Skimming through my recipe file today, I found a recipe for a chettinad kara kuzhambu. It is one of those elusive foods which I try to cook many times, but in my head, never get right. In certain ways I am a purist myself. Kara Kuzhambu has to taste a particular way – the way it tasted when our cook (V) during my childhood days made it. She had been around with us since before I was born until I was 16 years old. My mom had taught her to cook food our way and she made everything that we ate. She cooked our breakfasts, packed our lunches, gave us our evening snack (including making sure we drank our milk) and came by at night to make hot rotis. I was spoiled – I have my mom’s tastes and V’s tastes – two different breeds to look up to and learn from. Both of them indulged the foodie in me.
I loved eating South Indian food as a child, more than the rest of the family. I mean we all enjoyed idli with sambhar and chutney on Saturday and masala dosa on Sunday and the occasional rasam rice with aloo. But I wanted more. The story goes that as a baby my mom once left me with our upstairs neighbours for a while and came back to find me sitting in their kitchen sink eating spicy sambhar rice. This despite the fact that I hated spicy food at the time! So as you can see, my love for variety started young. V would make different kinds of sambhar with vegetables, spicy coconut vegetable kurma, coconut rice, lemon rice, curd rice with grapes (who knew), tamarind rice – the list is endless. I would go to her house sometimes and eat the food there. I particularly remember the crab curry and the mutton. We never had crab so it was a revelation. She even taught me how to chew the crab and squeeze the flavor out of the body. Who knew where such life skills would help me! And the sweets – for every festival she would make things like murukku, kesari, athirasam and kozhukattai and bring some over for us. Each was a separate taste, each a different texture. The crisp and savory murukkus; the grainy, sweet and bright kesari; the thick, soft, jaggery-tasting athirasam which disintegrates with one bite; the pillow-like kozhukattai with the thin cover and smooth and sweet coconut filling. These were completely different from my mom’s North Indian sweets. It was this difference, the innovation and the creativity which got me. What all it is possible to do with the same set of ingredients! How much fun it would be to have some of these sweets again. But it will have to wait for a while – most of my experiments to make these have been flops until now. It will take some time and courage for me to try again.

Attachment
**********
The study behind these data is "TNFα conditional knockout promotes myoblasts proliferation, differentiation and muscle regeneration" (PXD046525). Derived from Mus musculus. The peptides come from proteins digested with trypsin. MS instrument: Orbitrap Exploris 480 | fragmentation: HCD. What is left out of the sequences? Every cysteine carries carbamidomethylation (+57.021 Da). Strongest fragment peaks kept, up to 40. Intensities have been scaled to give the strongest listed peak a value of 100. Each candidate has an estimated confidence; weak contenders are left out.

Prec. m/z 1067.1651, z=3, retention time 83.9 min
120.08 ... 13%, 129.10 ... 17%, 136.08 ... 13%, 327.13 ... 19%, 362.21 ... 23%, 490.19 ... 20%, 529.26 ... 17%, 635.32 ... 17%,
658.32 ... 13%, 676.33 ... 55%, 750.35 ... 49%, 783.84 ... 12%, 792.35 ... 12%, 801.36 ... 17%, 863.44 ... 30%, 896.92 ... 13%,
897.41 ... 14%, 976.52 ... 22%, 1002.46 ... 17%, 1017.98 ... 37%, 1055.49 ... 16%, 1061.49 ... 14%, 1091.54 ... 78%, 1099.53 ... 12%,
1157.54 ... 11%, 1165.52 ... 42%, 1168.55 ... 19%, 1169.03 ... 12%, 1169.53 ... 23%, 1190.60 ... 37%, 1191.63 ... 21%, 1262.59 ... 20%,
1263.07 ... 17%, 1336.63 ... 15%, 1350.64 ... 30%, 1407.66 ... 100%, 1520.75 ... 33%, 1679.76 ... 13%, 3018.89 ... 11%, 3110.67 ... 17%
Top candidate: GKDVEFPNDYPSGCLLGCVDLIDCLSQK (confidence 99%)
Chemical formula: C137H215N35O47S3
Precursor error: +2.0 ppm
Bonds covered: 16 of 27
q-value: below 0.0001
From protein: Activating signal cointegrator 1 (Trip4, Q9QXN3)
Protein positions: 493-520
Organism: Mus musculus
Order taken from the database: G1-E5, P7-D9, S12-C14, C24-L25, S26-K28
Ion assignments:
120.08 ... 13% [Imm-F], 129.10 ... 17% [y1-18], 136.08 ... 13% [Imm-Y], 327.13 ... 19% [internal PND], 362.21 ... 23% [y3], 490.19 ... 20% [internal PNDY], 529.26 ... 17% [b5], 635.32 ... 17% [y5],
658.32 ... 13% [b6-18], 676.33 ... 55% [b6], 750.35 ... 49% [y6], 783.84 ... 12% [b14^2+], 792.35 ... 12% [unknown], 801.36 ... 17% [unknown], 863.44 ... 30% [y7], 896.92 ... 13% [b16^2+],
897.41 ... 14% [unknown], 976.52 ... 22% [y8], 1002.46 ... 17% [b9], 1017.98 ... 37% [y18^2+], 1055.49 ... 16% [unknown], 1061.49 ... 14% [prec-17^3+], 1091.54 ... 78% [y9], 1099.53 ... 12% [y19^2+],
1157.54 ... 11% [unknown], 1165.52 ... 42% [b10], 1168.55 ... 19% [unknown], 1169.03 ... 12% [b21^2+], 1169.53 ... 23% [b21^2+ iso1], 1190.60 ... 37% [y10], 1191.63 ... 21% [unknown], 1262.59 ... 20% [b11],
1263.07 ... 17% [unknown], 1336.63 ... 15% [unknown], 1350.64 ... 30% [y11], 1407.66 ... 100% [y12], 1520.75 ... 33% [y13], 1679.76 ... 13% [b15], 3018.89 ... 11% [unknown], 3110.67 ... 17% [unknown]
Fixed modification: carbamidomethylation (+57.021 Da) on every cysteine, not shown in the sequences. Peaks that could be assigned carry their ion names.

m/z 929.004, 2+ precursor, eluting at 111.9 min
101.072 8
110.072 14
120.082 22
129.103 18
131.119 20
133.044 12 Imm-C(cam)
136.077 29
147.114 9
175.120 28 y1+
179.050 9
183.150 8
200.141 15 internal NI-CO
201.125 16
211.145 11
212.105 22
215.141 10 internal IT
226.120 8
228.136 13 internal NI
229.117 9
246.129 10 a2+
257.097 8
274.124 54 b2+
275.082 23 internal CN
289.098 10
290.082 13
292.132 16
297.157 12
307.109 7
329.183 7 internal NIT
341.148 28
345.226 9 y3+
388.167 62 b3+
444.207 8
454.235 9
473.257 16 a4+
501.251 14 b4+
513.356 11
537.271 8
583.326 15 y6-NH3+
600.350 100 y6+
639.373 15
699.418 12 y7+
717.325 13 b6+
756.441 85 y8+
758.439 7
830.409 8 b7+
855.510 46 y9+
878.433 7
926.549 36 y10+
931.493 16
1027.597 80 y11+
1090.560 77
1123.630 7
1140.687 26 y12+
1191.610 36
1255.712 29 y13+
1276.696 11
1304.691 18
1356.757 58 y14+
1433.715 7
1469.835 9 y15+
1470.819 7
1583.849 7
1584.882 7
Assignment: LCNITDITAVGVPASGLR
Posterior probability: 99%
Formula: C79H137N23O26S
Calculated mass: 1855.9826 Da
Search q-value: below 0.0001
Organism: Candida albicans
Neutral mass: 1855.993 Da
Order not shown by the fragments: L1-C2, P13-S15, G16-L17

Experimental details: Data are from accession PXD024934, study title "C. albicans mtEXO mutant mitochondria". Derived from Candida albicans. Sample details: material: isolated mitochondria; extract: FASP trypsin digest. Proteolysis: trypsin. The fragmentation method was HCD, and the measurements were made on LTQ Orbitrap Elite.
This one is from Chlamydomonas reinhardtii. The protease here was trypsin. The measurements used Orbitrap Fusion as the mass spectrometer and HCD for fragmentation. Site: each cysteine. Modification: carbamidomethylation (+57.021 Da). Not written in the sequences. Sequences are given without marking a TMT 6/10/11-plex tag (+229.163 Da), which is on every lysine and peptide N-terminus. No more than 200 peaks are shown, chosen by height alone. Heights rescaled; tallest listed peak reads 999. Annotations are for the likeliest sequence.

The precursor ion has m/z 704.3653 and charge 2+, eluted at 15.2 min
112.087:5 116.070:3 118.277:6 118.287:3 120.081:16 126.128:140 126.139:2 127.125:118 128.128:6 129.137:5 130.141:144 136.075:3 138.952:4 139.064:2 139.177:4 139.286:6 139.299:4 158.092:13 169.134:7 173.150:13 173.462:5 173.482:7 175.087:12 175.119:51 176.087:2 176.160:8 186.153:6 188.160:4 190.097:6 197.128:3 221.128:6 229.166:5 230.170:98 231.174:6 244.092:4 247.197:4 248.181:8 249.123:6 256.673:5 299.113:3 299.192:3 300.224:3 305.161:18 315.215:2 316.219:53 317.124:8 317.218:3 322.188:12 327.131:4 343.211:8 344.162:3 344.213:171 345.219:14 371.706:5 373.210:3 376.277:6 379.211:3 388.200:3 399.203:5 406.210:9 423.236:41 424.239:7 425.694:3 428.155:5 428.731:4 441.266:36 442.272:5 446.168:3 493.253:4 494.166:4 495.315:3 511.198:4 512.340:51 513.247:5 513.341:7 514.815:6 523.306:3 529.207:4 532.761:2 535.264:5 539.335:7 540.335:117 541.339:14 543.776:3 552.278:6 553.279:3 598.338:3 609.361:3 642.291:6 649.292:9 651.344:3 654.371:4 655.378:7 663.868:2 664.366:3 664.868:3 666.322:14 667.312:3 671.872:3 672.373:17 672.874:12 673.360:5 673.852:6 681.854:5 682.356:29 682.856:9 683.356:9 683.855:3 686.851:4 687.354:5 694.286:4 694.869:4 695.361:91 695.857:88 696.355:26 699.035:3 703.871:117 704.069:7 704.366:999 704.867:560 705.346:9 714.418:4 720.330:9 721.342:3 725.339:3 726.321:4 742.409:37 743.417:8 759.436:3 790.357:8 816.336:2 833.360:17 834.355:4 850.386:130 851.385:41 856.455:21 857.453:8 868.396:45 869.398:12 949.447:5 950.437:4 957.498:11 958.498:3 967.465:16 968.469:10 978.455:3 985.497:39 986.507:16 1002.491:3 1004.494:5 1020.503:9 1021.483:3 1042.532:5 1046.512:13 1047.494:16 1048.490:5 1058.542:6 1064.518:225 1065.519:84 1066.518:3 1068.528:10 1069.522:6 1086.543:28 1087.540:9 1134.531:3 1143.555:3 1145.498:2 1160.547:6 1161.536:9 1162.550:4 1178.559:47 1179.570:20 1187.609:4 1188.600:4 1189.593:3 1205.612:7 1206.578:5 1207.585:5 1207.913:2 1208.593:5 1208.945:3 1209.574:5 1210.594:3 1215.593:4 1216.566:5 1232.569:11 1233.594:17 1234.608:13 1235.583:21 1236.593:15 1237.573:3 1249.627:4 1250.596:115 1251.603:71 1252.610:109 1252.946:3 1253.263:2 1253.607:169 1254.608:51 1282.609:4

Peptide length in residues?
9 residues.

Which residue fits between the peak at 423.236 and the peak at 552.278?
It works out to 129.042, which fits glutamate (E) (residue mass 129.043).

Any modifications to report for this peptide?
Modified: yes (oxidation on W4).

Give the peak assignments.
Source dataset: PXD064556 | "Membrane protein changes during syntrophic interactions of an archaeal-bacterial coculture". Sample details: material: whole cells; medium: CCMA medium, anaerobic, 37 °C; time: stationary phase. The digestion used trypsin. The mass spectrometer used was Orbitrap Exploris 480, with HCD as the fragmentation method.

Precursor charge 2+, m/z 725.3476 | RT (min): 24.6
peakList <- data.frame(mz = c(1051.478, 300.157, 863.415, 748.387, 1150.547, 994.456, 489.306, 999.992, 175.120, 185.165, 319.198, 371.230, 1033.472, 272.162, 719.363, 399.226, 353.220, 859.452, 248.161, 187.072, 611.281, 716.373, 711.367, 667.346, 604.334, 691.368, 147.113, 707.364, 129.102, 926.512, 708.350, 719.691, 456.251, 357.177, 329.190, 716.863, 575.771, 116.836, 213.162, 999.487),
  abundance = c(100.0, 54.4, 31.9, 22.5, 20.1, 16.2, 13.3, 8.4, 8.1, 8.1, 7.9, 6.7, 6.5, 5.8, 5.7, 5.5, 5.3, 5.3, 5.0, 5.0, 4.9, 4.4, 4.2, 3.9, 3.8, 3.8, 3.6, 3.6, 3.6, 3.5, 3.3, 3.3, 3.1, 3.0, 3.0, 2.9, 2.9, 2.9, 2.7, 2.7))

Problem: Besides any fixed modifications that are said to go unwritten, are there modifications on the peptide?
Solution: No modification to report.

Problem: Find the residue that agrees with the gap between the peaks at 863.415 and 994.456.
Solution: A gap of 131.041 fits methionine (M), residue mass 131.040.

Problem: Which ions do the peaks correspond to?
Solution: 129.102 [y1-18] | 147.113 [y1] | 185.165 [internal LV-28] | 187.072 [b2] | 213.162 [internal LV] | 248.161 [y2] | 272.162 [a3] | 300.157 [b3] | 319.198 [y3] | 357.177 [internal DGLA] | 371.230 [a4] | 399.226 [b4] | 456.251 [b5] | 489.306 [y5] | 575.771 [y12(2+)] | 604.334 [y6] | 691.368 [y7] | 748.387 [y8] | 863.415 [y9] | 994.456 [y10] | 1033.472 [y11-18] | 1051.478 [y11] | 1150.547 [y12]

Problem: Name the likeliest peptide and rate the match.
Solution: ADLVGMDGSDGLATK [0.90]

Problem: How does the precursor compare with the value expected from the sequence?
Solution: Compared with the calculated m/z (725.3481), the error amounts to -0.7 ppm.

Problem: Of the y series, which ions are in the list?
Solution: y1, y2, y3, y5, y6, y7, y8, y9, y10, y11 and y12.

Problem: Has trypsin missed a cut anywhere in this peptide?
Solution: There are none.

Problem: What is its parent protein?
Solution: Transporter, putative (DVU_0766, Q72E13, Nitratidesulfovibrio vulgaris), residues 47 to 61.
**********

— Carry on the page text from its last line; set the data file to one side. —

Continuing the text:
Whatever of V’s food I liked, she would make for me at home. Two of my favorites are tomato rice with egg thokku and kara kuzhambu. The tomato rice was sweet and spicy and the egg thokku was basically a boiled egg topped with a chunky masala of onions, tomatoes and garam masala. The whole meal would be electric and as I ate it sitting outside in the hot sun in my school, I would sweat and my nose would run. I would sip on water every two bites and go ah ah, but at the end of it I would be left wanting more. The kara kuzhambu was something different. It was a smooth gravy with brinjals in it, spicy and sweet because of the sambhar powder and the coconut. I ate it with rice and fried papads which gave it some crunch and balanced out the whole meal. This was perhaps my favorite thing that she cooked. To this day I only dream of eating it again. But- I think it is important to have those tastes that linger on your tongue forever – they motivate you to keep trying to get to that perfection.